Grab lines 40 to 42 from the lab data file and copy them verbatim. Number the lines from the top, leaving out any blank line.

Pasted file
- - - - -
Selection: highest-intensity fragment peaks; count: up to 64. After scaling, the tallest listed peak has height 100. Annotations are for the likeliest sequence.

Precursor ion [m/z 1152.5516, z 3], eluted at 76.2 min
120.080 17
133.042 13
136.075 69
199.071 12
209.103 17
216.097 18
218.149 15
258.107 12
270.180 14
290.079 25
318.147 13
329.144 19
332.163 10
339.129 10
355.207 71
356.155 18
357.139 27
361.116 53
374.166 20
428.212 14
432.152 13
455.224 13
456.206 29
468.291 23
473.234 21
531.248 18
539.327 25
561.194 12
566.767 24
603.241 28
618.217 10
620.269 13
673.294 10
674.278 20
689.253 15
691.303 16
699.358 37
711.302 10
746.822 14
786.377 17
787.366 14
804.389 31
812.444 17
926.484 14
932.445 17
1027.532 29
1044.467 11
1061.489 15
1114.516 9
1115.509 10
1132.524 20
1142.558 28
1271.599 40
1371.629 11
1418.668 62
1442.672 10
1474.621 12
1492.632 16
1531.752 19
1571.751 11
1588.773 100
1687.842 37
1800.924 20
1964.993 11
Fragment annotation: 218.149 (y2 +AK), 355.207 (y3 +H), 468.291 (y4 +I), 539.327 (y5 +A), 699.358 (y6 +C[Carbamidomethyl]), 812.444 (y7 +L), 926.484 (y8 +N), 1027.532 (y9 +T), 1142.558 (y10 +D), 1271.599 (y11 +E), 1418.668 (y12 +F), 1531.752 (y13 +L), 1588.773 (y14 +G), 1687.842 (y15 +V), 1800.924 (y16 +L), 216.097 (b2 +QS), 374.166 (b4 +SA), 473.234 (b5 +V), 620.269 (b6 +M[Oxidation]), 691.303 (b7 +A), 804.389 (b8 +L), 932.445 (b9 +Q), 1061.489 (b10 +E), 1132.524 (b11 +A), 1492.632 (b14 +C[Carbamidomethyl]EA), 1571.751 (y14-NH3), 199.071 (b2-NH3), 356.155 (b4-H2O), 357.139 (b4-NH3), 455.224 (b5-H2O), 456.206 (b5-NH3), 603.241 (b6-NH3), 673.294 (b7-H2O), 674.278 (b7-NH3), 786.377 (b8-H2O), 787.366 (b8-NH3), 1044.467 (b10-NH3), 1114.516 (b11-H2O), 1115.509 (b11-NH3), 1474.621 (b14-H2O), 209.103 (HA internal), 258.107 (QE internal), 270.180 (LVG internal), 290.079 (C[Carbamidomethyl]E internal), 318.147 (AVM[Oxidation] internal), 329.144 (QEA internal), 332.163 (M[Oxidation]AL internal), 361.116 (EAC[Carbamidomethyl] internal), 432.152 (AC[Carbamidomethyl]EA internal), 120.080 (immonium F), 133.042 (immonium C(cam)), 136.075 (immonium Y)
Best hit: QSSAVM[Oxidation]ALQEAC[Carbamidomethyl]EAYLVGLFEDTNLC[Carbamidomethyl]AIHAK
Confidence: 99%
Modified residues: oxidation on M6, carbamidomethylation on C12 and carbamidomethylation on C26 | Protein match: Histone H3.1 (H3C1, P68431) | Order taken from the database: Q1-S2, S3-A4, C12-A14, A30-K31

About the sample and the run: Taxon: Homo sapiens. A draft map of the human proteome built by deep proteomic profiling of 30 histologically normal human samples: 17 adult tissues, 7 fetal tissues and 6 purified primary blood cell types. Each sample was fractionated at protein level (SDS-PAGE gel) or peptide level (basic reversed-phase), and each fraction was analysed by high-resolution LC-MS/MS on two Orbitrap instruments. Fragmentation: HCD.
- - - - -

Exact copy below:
711.302 10
746.822 14
786.377 17